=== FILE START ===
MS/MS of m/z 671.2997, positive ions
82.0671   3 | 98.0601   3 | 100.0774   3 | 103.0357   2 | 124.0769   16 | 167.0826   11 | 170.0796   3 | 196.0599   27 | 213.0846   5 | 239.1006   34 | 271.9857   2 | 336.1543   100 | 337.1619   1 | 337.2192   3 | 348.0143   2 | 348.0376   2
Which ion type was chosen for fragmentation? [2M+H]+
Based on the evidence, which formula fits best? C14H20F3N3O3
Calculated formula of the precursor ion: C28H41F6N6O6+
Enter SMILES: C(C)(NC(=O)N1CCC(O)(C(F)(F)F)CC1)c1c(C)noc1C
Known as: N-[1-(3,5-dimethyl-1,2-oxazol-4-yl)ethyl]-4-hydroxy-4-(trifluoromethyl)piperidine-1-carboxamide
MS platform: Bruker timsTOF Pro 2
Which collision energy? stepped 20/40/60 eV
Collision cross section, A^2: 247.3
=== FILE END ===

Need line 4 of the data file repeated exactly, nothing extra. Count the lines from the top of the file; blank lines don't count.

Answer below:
Based on the evidence, which formula fits best? C14H20F3N3O3